Our lifespan may very well depend upon how long we expect to live. The Bible says that “as a man thinks in his heart, so is he.” And here’s where a major dividing line comes into play: Do we believe Psalm 90? “The years of our lives are three score years and ten., i.e. 70, and at best, four score (80) but they are soon cut off and we fly away.” Psalm 90 is by Moses who brought the 10 laws down from Mt. Sinai.

Right next to 90 is David’s Psalm 91, one of his first psalms heralding the coining of the messiah. Here God blesses believers richly: “With long life I will satisfy them show them my salvation.”(Psl. 91:14-16) Moses, because he walked with God, was blessed with 120 years. But most people living under the law can only expect to live 70 or at best 80 years.

What we are looking at here is the difference between salvation through doing “the works of the law,” with its great demands, and salvation by faith that the messiah’s sacrifice for us on Calvary was enough to ransom our salvation.

The case I am making here is that “Amazing Grace” is our best hope for Heaven —unless you’re one of those who believe you’ve “earned” a place in Heaven by your own righteousness, holiness and good works. Hamlet didn’t think many would qualify: “Use every man according to his deserving, and who should escape whipping? Use him after your own nobility — the less he deserves, the more merit is in your grace .. “ And that, I think is how God, “whose mercies are new every morning,” sees us.

“He knows our frame; he knows that we are dust.” Still His intimate love of each of us understands that we are all fallen and fallible. That’s why he sent His son, Jesus, His “only begotten son,” to put on human flesh, live a perfect life, and become the sacrificial “lamb of god whose shed blood takes away the sin of the world.”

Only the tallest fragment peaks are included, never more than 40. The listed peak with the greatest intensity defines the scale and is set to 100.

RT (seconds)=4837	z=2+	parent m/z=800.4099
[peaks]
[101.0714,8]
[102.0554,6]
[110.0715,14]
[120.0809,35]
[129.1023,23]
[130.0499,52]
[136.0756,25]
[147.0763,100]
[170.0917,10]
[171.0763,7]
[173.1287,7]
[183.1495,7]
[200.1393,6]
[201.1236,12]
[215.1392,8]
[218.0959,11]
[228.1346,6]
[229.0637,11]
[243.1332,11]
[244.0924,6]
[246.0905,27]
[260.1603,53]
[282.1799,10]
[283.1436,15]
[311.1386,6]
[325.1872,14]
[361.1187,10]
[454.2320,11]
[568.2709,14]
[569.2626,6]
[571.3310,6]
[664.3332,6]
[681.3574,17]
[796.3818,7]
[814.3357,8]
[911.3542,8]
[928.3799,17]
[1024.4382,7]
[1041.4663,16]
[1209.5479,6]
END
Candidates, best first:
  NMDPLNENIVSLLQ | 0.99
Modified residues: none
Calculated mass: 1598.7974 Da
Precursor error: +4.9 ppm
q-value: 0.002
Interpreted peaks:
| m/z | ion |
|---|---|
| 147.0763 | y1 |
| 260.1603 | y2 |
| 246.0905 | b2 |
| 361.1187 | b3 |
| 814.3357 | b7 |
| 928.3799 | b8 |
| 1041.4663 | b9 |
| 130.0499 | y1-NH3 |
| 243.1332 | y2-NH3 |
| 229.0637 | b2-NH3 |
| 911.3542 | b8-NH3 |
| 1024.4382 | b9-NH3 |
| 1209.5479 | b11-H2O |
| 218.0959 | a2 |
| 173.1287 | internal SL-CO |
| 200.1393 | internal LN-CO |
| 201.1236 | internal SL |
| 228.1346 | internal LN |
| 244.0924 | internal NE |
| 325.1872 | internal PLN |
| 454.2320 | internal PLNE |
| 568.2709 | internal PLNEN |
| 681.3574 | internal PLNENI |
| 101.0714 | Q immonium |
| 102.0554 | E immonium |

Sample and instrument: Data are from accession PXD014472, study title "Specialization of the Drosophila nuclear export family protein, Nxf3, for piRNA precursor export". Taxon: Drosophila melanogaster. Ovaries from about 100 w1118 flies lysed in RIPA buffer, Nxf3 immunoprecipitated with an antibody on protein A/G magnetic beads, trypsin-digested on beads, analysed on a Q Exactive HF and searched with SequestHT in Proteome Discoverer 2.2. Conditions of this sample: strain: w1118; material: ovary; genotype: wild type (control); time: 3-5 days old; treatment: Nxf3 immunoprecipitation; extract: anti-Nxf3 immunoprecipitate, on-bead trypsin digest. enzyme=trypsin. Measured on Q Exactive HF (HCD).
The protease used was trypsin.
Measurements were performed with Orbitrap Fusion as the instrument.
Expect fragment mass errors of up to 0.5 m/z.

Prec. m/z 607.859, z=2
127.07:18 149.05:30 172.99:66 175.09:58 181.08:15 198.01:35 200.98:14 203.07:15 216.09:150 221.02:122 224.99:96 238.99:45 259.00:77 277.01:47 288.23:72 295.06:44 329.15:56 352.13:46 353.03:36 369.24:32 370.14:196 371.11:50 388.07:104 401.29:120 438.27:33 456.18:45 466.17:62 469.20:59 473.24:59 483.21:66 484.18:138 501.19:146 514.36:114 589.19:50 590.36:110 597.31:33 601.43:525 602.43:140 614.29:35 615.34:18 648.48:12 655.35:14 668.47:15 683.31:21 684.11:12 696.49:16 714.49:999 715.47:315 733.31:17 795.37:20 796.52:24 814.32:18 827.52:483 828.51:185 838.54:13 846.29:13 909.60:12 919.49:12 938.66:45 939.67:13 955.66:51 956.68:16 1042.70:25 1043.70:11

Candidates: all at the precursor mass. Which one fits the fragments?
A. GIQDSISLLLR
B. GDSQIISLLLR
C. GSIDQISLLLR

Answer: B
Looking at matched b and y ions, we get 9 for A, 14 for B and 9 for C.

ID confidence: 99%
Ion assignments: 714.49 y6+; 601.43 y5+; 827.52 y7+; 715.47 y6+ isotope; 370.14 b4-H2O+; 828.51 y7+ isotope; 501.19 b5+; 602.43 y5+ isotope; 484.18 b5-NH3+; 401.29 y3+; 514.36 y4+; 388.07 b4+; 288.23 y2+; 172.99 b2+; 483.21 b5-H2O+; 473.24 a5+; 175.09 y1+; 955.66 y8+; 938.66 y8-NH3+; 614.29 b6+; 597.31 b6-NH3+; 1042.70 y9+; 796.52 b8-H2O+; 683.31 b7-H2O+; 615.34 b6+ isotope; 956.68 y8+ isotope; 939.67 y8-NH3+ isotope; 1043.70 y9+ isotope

Given all of this, we come face-to-face with one of the great dividers between denominations. Some believe that “Christ’s grace is sufficient unto them.” Others feel that Christ’s victory on the cross might not have been quite enough. They cite James’ famous “faith without works is dead.” This does create a lot of religious performance to show one’s worthiness to God and others. They must assume that salvation by faith, simply believing” like faithful Abraham,”(Rom.4:3) can’t possibly be enough.

Paul clarifies this issue in his epistle to the Galatians: “I marvel that you are so soon removed from him that called you into the grace of Christ into another gospel.” That gospel, says Paul, is one infused with the legalism of Judaism. That, says Paul, puts one under “the curse of the law” — break one and you’ve broken them all. and you’ve “fallen from grace.”

Paul does not condemn the law itself: but he calls it our “school master,” teaching us that we are totally incapable of keeping it. Ben Franklin set out to try to keep the law and found that as fast as he thought he’d mastered one commandment, he found himself breaking another.

The standard argument against grace alone is that it invites sinning, but all those “thou shalt nots” convince many that they might as well not even try to “do right” and simply consign themselves to ‘doin’ the best that they can’.” And many stay home from churches that remind them of all the good deeds they have to do and sins they need to confess to keep their salvation.

One can see why Paul would write that “the strength of sin is the law.” He points out that Satan, “the accuser of the brethren,” skillfully uses the law to bring guilt and condemnation on those poor souls certain they are too bad to be saved. But here is the good news, “Christ has redeemed us from the curse of the law having been made a curse for us.”(Gal.3:10-13)

It was in understanding this that the slave-trader, Isaac Watts, wrote perhaps the greatest hymn ever written, “Amazing Grace.” And it is also why the prostitute Jesus saved and forgave poured priceless ointment on his feet and washed them with her tears. Those who have been forgiven much are those most extravagant in their gratitude, and most likely to spread the good news to others as did the woman at the well: “Come! See a man who told me everything I ever did. Is not this the Christ?”(Jn.4:29)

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